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    Happy Valentines Day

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    Here’s a clip of American Idol runner up Melinda Doolittle singing “My Funny Valentine”. She is one of the most exceptional talents the show has ever seen. This year 2016 marks the final year of American Idol after a 15 season run. Cheers to the show that made us all think we could be stars and cheers to all the lovers out there this Valentine’s Day.

     

     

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    Keep on singing!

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    Have you ever said these words? “I’m not a good singer”, “I just can’t sing”, or “You don’t wanna hear me sing”. Perhaps you’ve been known to say, “I sound great in the shower.”
    Somewhere along the way in our lifetime we get separated into categories of great, average, and terrible singers. This creates confidence or complexes for us at a very early age.
    There are so many factors that contribute to being a good singer, ranging from bone structure to posture and breath support. Some things are just genetic blessings but MOST of the traits of a good singer can be taught and learned.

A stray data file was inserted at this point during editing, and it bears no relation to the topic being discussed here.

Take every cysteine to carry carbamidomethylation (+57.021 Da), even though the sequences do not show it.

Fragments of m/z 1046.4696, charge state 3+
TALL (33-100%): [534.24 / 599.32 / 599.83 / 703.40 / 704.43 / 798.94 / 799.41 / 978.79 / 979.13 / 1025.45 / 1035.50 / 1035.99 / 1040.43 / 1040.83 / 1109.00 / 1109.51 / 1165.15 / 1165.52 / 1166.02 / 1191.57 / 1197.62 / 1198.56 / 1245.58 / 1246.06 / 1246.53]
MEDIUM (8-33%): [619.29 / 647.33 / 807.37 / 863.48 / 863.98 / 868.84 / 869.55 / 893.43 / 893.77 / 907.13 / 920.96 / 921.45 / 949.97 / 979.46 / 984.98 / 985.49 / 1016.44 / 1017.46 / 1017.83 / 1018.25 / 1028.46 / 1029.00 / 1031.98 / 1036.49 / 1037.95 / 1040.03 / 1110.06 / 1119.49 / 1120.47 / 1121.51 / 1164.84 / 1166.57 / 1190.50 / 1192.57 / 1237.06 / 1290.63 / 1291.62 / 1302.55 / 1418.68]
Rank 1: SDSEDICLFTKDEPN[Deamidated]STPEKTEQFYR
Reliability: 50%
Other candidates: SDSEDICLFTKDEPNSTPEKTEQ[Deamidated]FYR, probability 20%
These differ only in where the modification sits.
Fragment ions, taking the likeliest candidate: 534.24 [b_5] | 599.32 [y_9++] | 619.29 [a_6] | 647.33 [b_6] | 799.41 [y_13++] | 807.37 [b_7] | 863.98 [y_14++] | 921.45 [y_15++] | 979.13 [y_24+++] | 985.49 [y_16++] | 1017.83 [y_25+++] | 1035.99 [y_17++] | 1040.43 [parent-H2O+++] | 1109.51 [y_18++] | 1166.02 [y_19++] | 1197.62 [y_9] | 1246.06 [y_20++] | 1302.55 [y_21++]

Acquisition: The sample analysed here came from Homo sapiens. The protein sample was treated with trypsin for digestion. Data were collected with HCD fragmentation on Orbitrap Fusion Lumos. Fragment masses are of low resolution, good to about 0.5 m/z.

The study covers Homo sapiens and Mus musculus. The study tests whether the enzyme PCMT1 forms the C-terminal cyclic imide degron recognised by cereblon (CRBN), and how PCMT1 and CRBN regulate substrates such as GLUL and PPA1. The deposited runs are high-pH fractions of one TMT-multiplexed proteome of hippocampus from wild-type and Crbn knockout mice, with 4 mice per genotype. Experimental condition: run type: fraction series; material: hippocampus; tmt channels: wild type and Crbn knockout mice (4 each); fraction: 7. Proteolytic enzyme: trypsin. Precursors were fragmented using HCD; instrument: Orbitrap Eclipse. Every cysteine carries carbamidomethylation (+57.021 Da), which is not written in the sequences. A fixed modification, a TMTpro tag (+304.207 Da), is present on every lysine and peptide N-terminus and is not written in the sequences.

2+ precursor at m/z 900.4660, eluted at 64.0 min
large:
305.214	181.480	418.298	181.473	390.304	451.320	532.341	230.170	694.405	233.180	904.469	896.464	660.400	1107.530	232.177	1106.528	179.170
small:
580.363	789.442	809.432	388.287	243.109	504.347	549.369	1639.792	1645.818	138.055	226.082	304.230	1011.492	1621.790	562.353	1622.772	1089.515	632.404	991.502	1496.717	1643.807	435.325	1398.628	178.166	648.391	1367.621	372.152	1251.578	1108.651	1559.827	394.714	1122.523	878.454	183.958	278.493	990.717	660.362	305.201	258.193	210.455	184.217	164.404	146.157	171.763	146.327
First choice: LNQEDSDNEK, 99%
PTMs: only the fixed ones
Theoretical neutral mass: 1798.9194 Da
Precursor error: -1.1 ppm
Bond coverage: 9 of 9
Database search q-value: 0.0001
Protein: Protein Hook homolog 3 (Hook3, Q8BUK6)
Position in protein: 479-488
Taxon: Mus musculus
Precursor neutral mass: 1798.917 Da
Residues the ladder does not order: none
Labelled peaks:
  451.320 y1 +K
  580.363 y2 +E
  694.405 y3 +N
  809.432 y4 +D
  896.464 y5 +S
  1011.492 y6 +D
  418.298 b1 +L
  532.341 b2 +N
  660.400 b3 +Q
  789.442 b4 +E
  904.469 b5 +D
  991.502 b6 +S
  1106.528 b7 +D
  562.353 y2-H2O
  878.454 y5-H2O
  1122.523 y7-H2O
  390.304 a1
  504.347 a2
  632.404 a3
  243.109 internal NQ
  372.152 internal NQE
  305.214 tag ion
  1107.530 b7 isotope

That’s great news!
    Check out this article which reveals some scientific reasons why just maybe you should keep on singing.

    http://www.interlude.hk/front/science-great-news-people-cant-sing/

     

     

    The Music Junction offers piano and voice lessons at our Burbank and Hollywood locations. Call us today to learn more.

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    If You Don’t Use Your Singing Voice You Lose It

    We know that a lack of exercise can weaken leg, arm and back muscles and affect an athlete’s performance. Now science has shown any significant break in singing can affect the quality of a singer’s voice.

     

    Calling it a “use it or lose it” phenomena, researchers from Northwestern University and University at Buffalo gathered three groups of singers—kindergarteners, sixth-graders, and college students—and asked them sing back a musical sequence they has just heard. Researchers noticed overall improvement from kindergarten to eighth-grade in singing accuracy or, in other words, the ability to sing on pitch. The adults, however, did not fare well. On some of the tests, they scored just as high as the kindergarten groups, thereby showing a regression in ability.